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Here's Why Akorn, Inc. Fell 48.6% in October

By Maxx Chatsko - Updated Nov 5, 2018 at 10:36AM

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A judge gave Fresenius the green light to walk away from the now-infamous merger.

What happened

Shares of Akorn (AKRX) fell over 48% last month, according to data provided by S&P Global Market Intelligence. The news wasn't that surprising: On the first day of October, a judge ruled that German healthcare giant Fresenius could walk away from its bid to acquire the smaller drug company for $4.75 billion. The company's stock plunged almost 60% on the news and its market cap fell to $700 million.

So what

By now, investors are probably well aware of the details surrounding the mess that has become the proposed acquisition. To recap, although the merger had been agreed to, Fresenius' due diligence uncovered evidence that Akorn had falsified data submitted to the U.S. Food and Drug Administration to gain marketing approval for certain drug products. The company announced in April that it had decided to terminate the agreement as a result.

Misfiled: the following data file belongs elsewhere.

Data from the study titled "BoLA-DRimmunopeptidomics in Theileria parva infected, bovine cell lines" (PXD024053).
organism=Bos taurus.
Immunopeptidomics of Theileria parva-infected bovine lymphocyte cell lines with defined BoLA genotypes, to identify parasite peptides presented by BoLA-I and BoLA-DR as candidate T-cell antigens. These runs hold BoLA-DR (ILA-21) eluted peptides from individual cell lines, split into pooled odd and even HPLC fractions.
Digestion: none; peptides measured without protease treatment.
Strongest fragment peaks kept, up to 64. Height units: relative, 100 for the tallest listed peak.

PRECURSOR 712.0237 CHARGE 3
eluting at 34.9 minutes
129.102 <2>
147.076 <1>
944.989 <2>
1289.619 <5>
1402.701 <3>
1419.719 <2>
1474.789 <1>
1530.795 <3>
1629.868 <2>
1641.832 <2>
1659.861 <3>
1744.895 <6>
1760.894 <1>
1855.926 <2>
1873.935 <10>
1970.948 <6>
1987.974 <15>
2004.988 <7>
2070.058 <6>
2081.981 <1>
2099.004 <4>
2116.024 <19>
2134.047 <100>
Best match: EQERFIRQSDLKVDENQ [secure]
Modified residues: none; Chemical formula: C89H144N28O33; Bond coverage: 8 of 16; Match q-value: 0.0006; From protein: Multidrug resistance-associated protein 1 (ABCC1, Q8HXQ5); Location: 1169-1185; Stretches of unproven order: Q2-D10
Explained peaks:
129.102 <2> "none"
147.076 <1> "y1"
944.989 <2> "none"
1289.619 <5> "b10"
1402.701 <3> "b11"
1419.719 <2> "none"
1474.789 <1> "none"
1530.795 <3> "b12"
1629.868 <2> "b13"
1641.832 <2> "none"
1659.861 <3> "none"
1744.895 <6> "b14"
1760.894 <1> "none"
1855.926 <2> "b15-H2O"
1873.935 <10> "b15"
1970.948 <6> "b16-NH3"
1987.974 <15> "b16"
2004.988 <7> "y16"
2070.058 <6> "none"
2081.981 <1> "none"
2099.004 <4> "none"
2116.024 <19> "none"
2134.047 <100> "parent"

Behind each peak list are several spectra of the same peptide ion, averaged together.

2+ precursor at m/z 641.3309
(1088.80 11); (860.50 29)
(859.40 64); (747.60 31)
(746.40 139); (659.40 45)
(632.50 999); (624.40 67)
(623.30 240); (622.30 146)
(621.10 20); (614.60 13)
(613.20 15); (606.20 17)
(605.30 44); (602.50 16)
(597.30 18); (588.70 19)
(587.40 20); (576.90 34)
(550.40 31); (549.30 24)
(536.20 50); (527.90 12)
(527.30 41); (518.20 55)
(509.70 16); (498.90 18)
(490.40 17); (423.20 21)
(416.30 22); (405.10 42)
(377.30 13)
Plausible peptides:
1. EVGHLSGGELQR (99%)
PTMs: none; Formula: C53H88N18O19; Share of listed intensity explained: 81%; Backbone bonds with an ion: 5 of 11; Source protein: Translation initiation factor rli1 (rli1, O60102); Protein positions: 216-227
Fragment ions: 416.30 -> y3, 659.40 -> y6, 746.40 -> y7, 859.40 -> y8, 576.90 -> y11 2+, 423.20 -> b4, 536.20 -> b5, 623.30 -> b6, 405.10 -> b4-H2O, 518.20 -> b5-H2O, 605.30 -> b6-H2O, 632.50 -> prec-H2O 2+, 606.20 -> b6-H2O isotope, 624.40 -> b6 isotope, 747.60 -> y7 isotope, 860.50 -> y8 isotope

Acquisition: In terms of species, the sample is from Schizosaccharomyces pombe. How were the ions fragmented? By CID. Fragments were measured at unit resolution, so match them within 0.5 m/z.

An investor pounding his fist in anger as a tablet displays a sharp stock decline.

Image source: Getty Images.

Akorn fought the allegations tooth and nail while bringing litigation against Fresenius for breaching the merger agreement. It was a last-ditch effort to save the acquisition, albeit on a technicality. But a judge found that the evidence uncovered during the due diligence process was more than enough to qualify as a "material adverse event," and therefore enough to nullify the agreement.

Now what

Shares of Akorn have actually climbed 39% since Oct. 2 -- the day after the litigation news was announced -- but are still down 77% since the beginning of the year. The company's market cap still sits below $1 billion. Investors can likely expect a long road to recovery ahead, as the business will need to invest a lot of resources attempting to regain the trust of regulators, doctors, and investors in addition to growing its portfolio of products. Given the uncertainty and a massive operating loss compiled thus far in 2018, investors are better off looking elsewhere for small-cap stocks to buy.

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